Later in 1592 Yi Soon Shin took a force of 56 vessels and went up against a fleet of 73 Japanese battleships near Hansan Island, a fortress that pretty much served as party central for the Japanese invasion forces. Yi staged a fake retreat to draw the Japanese out of their fortified harbor and then caught them in a trap that sank 59 enemy ships and essentially crippled what was left of the Japanese Navy. Yi followed up this asskicking by capturing the enemy naval fortress at Pusan, sinking several hundred Japanese ships as they sat in port, crushing the enemy morale, seizing control of all the major supply routes to Northern Korea and choking off all Japanese reinforcements to the battlefront. Toyotomi Hideyoshi ordered his Admirals not to face the Korean Navy again because they were getting their fucking asses reamed up and down the coast, and an armistice was signed between Korea and Japan.

However, the peace didn't last long and before you know it the Japanese were ready to have more of their ships reduced to firewood by Admiral Yi. Unfortunately for the Koreans, in the time between the fighting the Japanese had managed to put a double agent into the Korean Court, and he convinced the King to order Admiral Yi to move his armada to a dangerous area known as the Chilchon Straits. When Yi received the order he immediately saw through the bullshit and refused it, reportedly giving the messenger the finger and then slapping him full in the face like a little bitch. So once again Yi Soon Shin was stripped of his rank, imprisioned and tortured within an inch of his life. Command was given to some jackass named Won Gyun, who was fucking incompetent. Won moved Admiral Yi's combined force of 169 battleships and 30,000 sailors to the Chilchon Straits, directly into the trap that was laid for him by the Japanese. In the span of only a few hours Japanese Commando Samurai Ninja Marines annihilated the entire armada and chopped Won Gyun up into shark chum. Only thirteen ships and two hundred men were able to escape the carnage by bravely running away at top speed as soon as the Japanese started fucking everything up. The King then decided to get his shit together and put Yi back in charge because at this point it was pretty motherfucking obvious that not just any idiot could lead the Korean Navy to victory against the Japanese war machine. When Yi retook command of his navy and saw the dire situation before him, he is reported to have said the following:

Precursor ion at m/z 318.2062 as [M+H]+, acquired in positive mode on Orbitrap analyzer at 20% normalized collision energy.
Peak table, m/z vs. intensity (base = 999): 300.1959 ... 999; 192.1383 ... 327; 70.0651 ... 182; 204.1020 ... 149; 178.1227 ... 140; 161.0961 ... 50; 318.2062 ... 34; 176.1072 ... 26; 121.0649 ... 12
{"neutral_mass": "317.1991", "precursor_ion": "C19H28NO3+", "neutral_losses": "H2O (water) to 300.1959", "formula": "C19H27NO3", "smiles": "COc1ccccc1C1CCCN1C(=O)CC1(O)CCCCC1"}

"I still have thirteen ships. As long as I am alive, the enemies will never gain the Western Sea."

So in 1597 Admiral Yi and his thirteen ships found themselves on the run, hunted by the entire Japanese Navy. At the Battle of Myeongnyang, Yi Soon Shin came face-to-face with a fleet of three hundred Japanese warships, all bearing down on him and filled to the brim with angry, screaming katana-wielding samurai warriors. Yi wisely positioned his tiny force to block a narrow strait Thermopylae-style in an effort to deny the Japanese the chance of completely enveloping him. The Japanese poured into the strait at top speed and ran head-on into a strong current that slowed them down considerably, leaving them exposed to fire from the Korean ships. During the course of the battle, Yi constantly repositioned his fleet in an effort to keep the Japanese marines at a distance and prevent them from boarding his ships. His cannons bombarded the enemy, and when the smoke cleared he had sunk 123 Japanese ships and killed over 12,000 enemy sailors, including the Admiral in command of the Japanese Navy. Yi's losses totaled three wounded and two killed.

This insane victory broke the back of Japanese morale and marked a turning point in the war. At the Battle of Noryang, over 150 Korean and Chinese vessels finished the job on the Japanese Navy, defeating an armada of 500 enemy ships as they attempted to retreat back to Japan. While giving pursuit, Yi was shot in the chest and died. His last words were, "The battle is at it's height. Do not announce my death." The remnants of the Japanese fleet would limp back to its homeland and her leaders would sue for peace - the war was over.
Read the whole thing. If I could only write that way....

To end it off, have some really bad East Asian FX;